You probably might be wondering why we're getting a blog post so early in the week. Well, in light of what's going on, I felt that I needed to share my bubbling emotions over the recent senseless killings of three African Americans.
You'd think that we would be in a better place in the 21st century, let alone 2020. Unfortunately, in terms of racial and gender equality, we're still light years away from ever truly adapting to what is needed for radical change. Especially in terms of racial equality. And that makes me mad. It makes me confused. It makes me sad. It makes me frustrated. It makes me bewildered. But most of all, it makes me weary. How is it that in the 21st century there is still racism, prejudice, and ignorance in our nation's DNA? Especially when it was the very thing that abolitionists, progressives, and forward-thinking individuals fought so hard to destroy? How is it that in this day in age there is still hatred towards other races, even if they did nothing wrong or are trying to attain a career that is very hard to attain in their field? How is it that in the year 2020 we are still fighting for racial justice against minorities who help make the backbone of our nation? I've had enough. This can't continue on for the rest of humanity. We can't have innocent lives die at the hands of those in power, privilege, and those who are supposed to protect this. We can't continue to stereotype the minorities as threats when in actuality they are just trying to live their lives. We can't continue to become numb to the senseless violence or make it become the new normal. We can't continue to sit there in silence or be neutral. We can't continue to have whites chant "all lives matter."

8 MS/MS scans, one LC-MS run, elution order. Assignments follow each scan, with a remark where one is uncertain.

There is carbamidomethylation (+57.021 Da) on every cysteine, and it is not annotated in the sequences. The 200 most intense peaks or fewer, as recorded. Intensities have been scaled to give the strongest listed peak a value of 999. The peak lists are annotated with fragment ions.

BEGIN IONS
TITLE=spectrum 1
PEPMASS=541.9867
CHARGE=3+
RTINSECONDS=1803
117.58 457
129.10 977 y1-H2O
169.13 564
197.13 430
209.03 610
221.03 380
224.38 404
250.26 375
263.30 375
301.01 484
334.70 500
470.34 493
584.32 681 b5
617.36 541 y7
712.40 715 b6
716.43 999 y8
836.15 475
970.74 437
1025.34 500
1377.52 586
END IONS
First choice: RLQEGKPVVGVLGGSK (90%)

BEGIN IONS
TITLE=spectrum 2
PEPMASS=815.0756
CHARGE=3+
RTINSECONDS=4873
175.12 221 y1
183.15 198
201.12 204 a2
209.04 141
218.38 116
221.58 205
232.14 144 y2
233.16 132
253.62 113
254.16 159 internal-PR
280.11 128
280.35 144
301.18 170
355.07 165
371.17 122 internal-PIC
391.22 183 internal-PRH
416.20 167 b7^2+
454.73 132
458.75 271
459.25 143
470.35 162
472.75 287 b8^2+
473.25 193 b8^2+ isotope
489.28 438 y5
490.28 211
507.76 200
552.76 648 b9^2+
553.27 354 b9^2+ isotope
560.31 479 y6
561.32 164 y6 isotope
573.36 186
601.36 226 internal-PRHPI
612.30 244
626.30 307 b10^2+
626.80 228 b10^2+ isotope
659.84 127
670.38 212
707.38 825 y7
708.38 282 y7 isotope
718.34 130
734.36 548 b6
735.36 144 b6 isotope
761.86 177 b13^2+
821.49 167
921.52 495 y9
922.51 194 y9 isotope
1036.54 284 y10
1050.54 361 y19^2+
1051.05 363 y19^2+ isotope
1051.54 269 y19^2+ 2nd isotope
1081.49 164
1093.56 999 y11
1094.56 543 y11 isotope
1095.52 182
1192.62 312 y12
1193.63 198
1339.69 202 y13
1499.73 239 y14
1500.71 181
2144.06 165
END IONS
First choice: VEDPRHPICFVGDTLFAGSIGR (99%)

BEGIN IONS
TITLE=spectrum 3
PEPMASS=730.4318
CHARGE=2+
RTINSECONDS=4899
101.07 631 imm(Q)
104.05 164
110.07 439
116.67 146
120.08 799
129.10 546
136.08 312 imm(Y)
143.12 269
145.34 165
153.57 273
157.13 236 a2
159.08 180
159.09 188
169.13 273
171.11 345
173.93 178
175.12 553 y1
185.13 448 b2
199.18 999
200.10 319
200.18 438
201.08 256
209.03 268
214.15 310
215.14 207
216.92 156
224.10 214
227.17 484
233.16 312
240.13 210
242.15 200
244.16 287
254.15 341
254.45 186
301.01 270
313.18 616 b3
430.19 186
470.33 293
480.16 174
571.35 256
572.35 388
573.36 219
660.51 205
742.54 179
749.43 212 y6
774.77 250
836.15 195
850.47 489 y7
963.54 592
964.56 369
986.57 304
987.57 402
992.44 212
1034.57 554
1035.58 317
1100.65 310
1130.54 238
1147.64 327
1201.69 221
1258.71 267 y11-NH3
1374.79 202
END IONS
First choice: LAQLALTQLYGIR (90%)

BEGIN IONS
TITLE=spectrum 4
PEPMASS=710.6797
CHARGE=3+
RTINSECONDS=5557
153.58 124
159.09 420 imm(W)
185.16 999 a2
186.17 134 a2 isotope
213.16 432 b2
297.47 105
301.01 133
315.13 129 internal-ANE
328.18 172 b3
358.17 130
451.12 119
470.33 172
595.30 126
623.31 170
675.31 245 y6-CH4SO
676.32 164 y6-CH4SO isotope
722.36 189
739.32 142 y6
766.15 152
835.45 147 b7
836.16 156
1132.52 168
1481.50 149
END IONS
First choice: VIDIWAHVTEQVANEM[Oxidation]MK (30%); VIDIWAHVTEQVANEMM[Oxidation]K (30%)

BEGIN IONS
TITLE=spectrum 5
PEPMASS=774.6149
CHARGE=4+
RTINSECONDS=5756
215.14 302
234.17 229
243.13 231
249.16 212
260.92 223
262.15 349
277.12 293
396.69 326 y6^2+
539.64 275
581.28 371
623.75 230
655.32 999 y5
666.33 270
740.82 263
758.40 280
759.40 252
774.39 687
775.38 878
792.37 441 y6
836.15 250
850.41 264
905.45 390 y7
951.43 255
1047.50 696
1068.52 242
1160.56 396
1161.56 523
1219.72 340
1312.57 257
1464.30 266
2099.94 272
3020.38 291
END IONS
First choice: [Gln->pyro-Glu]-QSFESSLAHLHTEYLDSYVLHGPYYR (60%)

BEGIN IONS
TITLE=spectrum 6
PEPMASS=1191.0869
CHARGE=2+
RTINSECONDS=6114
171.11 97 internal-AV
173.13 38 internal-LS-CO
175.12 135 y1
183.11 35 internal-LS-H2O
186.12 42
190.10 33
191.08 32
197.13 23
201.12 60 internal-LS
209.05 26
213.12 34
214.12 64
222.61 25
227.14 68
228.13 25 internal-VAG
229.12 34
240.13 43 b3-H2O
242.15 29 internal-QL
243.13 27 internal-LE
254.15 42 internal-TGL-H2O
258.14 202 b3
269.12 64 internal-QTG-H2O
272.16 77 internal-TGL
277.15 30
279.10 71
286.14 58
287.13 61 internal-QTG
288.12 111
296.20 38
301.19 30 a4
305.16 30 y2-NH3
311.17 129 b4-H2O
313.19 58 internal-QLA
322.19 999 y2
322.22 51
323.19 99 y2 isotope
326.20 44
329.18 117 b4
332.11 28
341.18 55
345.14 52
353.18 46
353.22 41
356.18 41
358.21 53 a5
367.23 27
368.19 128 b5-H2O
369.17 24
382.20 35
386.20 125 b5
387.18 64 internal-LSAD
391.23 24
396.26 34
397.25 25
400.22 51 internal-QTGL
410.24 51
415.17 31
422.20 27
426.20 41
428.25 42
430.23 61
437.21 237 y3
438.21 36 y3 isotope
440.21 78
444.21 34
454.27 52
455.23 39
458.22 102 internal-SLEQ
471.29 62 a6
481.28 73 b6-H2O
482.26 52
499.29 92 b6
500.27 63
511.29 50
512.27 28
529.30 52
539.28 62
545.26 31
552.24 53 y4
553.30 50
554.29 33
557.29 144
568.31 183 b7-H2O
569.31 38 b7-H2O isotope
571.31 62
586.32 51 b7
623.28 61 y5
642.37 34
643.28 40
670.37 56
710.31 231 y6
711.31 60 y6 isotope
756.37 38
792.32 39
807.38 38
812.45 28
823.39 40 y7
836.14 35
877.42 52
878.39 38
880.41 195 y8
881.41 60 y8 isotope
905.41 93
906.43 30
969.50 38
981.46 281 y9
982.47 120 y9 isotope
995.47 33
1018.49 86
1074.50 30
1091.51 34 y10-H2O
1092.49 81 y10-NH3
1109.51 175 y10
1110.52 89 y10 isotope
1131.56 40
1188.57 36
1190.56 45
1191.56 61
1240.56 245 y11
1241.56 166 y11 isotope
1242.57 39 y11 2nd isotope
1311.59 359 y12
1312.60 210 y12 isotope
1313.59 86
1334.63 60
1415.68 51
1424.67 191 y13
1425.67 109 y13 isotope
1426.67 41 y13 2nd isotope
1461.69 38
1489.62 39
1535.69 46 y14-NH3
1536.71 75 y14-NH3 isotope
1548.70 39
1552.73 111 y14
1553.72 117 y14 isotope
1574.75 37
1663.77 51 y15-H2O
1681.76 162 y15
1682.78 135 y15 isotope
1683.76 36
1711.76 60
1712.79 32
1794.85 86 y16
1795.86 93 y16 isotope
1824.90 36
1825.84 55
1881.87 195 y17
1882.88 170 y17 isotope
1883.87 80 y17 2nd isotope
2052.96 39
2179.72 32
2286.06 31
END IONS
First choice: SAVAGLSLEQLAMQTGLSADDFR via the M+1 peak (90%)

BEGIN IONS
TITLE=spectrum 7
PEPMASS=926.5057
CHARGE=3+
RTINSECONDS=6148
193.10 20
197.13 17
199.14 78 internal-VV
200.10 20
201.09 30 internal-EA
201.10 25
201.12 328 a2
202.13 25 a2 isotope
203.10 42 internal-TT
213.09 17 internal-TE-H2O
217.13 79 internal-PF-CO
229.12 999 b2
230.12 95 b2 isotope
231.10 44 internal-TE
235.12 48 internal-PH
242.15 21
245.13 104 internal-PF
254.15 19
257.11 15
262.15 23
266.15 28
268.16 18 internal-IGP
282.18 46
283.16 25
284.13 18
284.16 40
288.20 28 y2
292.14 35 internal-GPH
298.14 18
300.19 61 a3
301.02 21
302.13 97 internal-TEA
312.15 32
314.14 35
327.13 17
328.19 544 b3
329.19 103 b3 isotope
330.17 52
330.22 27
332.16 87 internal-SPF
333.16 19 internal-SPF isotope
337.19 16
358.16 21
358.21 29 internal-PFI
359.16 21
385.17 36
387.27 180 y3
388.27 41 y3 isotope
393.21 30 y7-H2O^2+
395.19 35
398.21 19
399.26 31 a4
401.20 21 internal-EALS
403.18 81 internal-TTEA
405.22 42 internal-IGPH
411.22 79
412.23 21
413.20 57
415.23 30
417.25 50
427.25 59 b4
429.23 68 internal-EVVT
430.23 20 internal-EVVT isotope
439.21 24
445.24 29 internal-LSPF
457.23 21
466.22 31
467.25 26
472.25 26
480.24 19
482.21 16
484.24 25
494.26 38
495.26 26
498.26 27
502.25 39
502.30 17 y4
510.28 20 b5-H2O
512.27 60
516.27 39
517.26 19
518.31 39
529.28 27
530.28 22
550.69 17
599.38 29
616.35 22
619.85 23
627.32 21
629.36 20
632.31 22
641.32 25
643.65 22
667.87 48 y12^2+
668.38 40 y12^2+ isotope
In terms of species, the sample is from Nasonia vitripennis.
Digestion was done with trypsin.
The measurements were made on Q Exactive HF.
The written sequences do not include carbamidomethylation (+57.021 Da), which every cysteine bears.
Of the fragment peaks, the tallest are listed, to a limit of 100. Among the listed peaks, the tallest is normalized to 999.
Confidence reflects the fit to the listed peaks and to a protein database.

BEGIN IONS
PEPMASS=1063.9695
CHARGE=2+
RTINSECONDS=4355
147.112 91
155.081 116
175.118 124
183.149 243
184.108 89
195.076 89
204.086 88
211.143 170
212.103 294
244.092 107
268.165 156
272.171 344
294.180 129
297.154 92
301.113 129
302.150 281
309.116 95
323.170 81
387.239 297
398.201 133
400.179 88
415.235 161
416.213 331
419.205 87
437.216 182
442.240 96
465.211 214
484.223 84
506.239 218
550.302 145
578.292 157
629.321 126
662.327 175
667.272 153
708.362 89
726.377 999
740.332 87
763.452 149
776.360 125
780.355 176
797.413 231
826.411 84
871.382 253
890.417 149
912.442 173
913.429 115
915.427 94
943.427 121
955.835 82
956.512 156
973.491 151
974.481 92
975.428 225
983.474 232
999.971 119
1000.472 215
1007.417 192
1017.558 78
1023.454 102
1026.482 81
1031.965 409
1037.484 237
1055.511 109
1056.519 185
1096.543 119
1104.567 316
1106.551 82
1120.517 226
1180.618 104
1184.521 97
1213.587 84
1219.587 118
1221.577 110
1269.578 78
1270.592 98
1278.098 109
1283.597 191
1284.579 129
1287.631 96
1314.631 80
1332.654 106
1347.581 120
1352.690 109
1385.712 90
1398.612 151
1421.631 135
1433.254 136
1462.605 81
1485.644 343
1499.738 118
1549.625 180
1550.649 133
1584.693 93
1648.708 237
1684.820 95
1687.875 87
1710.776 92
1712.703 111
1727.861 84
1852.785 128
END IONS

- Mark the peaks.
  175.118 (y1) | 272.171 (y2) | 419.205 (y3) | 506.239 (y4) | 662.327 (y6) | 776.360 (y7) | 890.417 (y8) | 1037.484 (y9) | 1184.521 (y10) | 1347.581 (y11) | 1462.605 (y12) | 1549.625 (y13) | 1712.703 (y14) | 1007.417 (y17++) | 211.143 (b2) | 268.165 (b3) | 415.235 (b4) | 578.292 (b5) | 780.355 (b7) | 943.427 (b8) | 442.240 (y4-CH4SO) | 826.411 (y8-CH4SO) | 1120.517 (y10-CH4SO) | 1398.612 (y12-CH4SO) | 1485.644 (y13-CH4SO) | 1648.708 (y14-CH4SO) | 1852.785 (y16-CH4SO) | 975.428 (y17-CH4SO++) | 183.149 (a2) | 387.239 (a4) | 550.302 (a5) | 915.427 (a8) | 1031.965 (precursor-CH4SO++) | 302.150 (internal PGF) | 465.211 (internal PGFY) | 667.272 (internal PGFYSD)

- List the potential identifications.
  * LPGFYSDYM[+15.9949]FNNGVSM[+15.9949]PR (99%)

This. Has. To. Stop. NOW. A great man had a dream that our nation would learn to appreciate one another by the content of their character, not by the color of their skin. He taught us that hate cannot drive out hate. Only love can do that. He led peaceful marches in the cruelest of places where the division was the rule of the land. He stood strong in the face of adversity, even if it meant going to prison. And that man was Dr. Martin Luther King. If he were here today, he would be downright ashamed that his dream is still being hard-fought-for without any true results. I wouldn't blame him. I'm ashamed that his dream is being challenged by those in power and those with privileges. If you want to flip the script, think back to a quote by Audrey Hepburn who once said that "impossible" could be separated to say "I'm possible." It is possible to attain racial justice. It is possible to have the same rights as whites. It is possible to walk the streets without fear of getting killed. It is possible to receive the same healthcare, mortgage, jobs, and even cars at the same price as whites. It is possible to live with each other, no matter what our color, religion, sexuality, or political beliefs we have. We can't afford to go backward. To quote another great man, we have to "keep moving forward." (And that was Walt Disney, by the way.) What does that look like, exactly? It looks like unlearning racism and teaching love and respect for people from all different cultures within our households. It looks like eradicating stereotypes being seen in the media and holding minorities in higher esteem than what sells. (Think about it - many minorities have contributed much to our nation's culture: food, music, dance, theatre, film, books, the list goes on.) It looks like offering the same wages and pay cuts to EVERYONE, regardless of race AND gender. It looks like having a civil conversation about politics without being called "snowflake," "libtard," "stupid," or any of those demeaning names. It looks like offering the same educational opportunities for EVERYONE, with new books, computers, learning resources, and good food. It looks like walking the streets with heads held up high, and not be afraid or judged by what you look like or what you're wearing. It looks like holding those who are supposed to protect accountable for their actions and not abuse their power or rank. It looks like true leadership by those in power, who offer compassion, humility, earned respect, hope, patience, courage, and other important values that are so needed today. It looks like the world that I want to see future generations live in. It may seem far-fetched, but it is attainable with the courage to pursue this dream. It's not just my dream, but it's the dream of all us minorities, especially the black community. We're not savages, monkies, ill-learned, dumb, or worthless. Each and every one of us has a place in the world, especially in our country, and we deserve the same opportunities and rights as whites. Enough is enough. I may not be protesting out in the streets right now, as there is still a pandemic going on right now, but that doesn't mean I can't use my voice in other ways. And so should you. What does it look like, you ask? It looks like talking with minorities about what they experience each and every day, and understanding where they're coming from, what's okay and what's not okay, and being an ally in their fight for racial justice. It looks like teaching children the importance of love to each other's neighbors, even if they are a different color or religion from you. It looks like speaking out against the centuries-old systemic racism through whatever you're passionate about, whether it's music, art, poetry, theatre, books, or even blogs. It looks like sharing your support with organizations who are fighting for racial justice, like Black Lives Matter. It looks like being reminded that we are all human beings living on the same planet together, breathing the same air, walking the same ground, and loving one another in our own special way. Do you want to see the change in the world? BE that change. Take a stand. Use your voice. Use your pen. Use your piano keyboard or music sheets. Use your blogs. Use whatever you are passionate about and let your voice be heard. Use your voting rights, even. (Go vote in November!) We can't let this continue. We can't let hate or ignorance rule our hearts. We can't let privilege or power define who we are. We can't keep on bullying those who are "beneath us" when we're all equal. We can't make this the new normal. I am with all of you who are marching in the streets peacefully. I am with all of you who are part of organizations fighting against racial inequality. I am with all of you who are allies to minorities, transgenders, gays, lesbians, and non-binaries. I am with all of you who are learning more about racism and how to end the pattern permanently. I am with all of you who are shouting "no justice, no peace." I am with you.